Federal New Democratic Party lurching along the road to irrelevance

Institutions fall quickly these days. The New Democratic Party would be well advised to understand that as it staggers almost helplessly into this federal election.

Time appears to have passed it by. It is rudderless and rapidly aging out. Memberships and money are wanting. Its ideas are championed more authoritatively now, or even swiped, by others (most recently, pharmacare). It has about the same relevance politically to the new generation of voters the CBC has to those who watch movies on their smartphones.

The unravelling may have been long in the making. Jack Layton’s leadership before his untimely death might have been a transitory blip in that descent. But it feels as if the decline took on momentum this time as the last election approached.

The party was atop polls in part because Layton had carried it to official Opposition, and Stephen Harper was a tired fit. Even though in Layton’s succession Thomas Mulcair didn’t appear the most accessible leader in history, Canadians seemed to think he manifested acceptable qualities, if at least by virtue of his Commons performances.

Then he ran a ridiculously inauthentic, centrist, too-safe-by-half campaign in misjudging how the country wanted a departure. He was outflanked on the left by Justin Trudeau’s Liberals the way horses find their stride in the home stretch and front-runners gasp to finish up the track. Trudeau, of course, moved centrally to govern.

With Mulcair dispatched, the party strangely delayed a leadership contest. It found its election showing did not yield a bumper crop of successors for the helm, and just as the Tories disappointingly didn’t get    opted-out Rona Ambrose the NDP didn’t get opted-in Nathan Cullen to take it to the next step. It went outside with utter glee to an unproven provincial Ontario MPP, Jagmeet Singh, and he has proven an utter gaffe.

In the last election, Trudeau was portrayed as just not ready, the least qualified to offer for the office of prime minister, but Singh eclipses that concern. On issue after issue he has been unconvincing and unconvinced in his position. He appears to not have an aide who stays abreast of the news to tell him about it. He has revived in unflattering ways the term “waffle” to the NDP. He and his party have not produced a single big idea to think about at the ballot box.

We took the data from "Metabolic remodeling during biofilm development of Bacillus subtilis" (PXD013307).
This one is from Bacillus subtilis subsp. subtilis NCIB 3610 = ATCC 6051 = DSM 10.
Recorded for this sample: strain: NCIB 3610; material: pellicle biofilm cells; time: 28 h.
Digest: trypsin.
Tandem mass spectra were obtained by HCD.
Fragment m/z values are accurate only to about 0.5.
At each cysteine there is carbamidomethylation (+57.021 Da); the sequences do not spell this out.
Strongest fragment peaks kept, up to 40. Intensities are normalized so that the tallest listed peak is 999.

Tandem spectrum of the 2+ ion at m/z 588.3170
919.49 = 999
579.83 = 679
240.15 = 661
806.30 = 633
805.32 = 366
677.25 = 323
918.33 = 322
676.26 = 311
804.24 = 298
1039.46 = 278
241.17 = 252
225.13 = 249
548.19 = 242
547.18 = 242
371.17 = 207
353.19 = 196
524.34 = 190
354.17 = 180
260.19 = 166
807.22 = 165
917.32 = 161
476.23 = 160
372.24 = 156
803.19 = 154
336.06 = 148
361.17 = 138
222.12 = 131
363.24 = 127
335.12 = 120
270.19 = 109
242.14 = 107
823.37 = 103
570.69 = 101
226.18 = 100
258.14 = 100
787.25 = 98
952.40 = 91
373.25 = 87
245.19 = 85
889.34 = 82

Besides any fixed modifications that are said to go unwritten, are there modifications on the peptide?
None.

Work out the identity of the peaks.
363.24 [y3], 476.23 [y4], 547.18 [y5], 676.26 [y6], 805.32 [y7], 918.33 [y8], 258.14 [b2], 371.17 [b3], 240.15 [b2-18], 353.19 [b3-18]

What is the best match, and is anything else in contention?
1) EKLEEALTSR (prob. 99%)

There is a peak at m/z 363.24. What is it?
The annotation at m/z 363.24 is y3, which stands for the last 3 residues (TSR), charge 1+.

Moreover, while as leader he awaited a riding vacancy for nearly two years in which to seek a Commons seat, he didn’t borrow from Trudeau’s playbook and build relationships in touring the country.

Polls before elections carry question marks and asterisks, but the current batch suggest an NDP substantially reduced from its 44 seats in the 338-seat House of Commons, itself a sharp drop from that of 2011.

In British Columbia, where the NDP won 14 seats last time, about half of them are now unlikely. That would be its worst showing since 2004 – despite the presence of a provincial NDP government.

The real drama is in Quebec, where in 2015 Mulcair salvaged 15 of 59 seats secured under Layton in 2011, but where the party has since dropped roughly 15 points.

There might be but one, two or three seats to stay with the party there. Singh has not connected with the province, and his strategists now talk of Quebec as a lost cause.

We are all attracted to winning, so it should not surprise that the party’s MPs do not see the same opportunity in 2019 perceived last election. At last count, 11 of the 44 sitting NDP MPs will not contest office this fall. Coupled with three who resigned and one who was expelled, that totals more than one-third of the 2015 alumni – the highest attrition rate of any party with official status in the last six elections.

Many columnists have written the party off before, only to watch it rebound. Now, though, the left-of-centre has a more exuberant option in the Greens. Provincially its Albertan time came and went, its Ontario promise never materialized, and the Horgan government is its last stand.

The party has never before been so eroded from both sides with so little prospect of an uptick. You have to wonder if this is its last hurrah.

Kirk LaPointe is editor-in-chief of Business in Vancouver and vice-president, editorial, at Glacier Media.